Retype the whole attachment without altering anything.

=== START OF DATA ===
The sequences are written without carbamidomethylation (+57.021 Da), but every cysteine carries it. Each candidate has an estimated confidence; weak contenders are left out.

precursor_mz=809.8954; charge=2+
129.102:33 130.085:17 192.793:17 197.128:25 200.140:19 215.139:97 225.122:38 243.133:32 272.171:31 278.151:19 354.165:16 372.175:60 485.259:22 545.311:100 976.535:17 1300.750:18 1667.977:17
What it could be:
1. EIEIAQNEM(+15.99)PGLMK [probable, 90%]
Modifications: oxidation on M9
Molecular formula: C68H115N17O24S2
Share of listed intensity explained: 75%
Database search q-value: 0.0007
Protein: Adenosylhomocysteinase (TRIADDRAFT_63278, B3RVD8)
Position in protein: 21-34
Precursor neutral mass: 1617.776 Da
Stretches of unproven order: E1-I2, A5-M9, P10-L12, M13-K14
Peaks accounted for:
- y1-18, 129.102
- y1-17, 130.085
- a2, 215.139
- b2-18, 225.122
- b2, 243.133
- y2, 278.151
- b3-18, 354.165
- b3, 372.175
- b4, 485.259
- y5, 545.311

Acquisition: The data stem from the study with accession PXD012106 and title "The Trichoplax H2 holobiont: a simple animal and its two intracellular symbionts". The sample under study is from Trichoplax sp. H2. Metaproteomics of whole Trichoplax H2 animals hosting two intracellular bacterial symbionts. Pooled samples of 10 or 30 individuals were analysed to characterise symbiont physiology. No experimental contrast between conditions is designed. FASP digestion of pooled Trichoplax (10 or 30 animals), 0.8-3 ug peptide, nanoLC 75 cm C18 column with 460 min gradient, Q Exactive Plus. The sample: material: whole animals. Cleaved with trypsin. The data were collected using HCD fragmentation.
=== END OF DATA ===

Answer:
The sequences are written without carbamidomethylation (+57.021 Da), but every cysteine carries it. Each candidate has an estimated confidence; weak contenders are left out.

precursor_mz=809.8954; charge=2+
129.102:33 130.085:17 192.793:17 197.128:25 200.140:19 215.139:97 225.122:38 243.133:32 272.171:31 278.151:19 354.165:16 372.175:60 485.259:22 545.311:100 976.535:17 1300.750:18 1667.977:17
What it could be:
1. EIEIAQNEM(+15.99)PGLMK [probable, 90%]
Modifications: oxidation on M9
Molecular formula: C68H115N17O24S2
Share of listed intensity explained: 75%
Database search q-value: 0.0007
Protein: Adenosylhomocysteinase (TRIADDRAFT_63278, B3RVD8)
Position in protein: 21-34
Precursor neutral mass: 1617.776 Da
Stretches of unproven order: E1-I2, A5-M9, P10-L12, M13-K14
Peaks accounted for:
- y1-18, 129.102
- y1-17, 130.085
- a2, 215.139
- b2-18, 225.122
- b2, 243.133
- y2, 278.151
- b3-18, 354.165
- b3, 372.175
- b4, 485.259
- y5, 545.311

Acquisition: The data stem from the study with accession PXD012106 and title "The Trichoplax H2 holobiont: a simple animal and its two intracellular symbionts". The sample under study is from Trichoplax sp. H2. Metaproteomics of whole Trichoplax H2 animals hosting two intracellular bacterial symbionts. Pooled samples of 10 or 30 individuals were analysed to characterise symbiont physiology. No experimental contrast between conditions is designed. FASP digestion of pooled Trichoplax (10 or 30 animals), 0.8-3 ug peptide, nanoLC 75 cm C18 column with 460 min gradient, Q Exactive Plus. The sample: material: whole animals. Cleaved with trypsin. The data were collected using HCD fragmentation.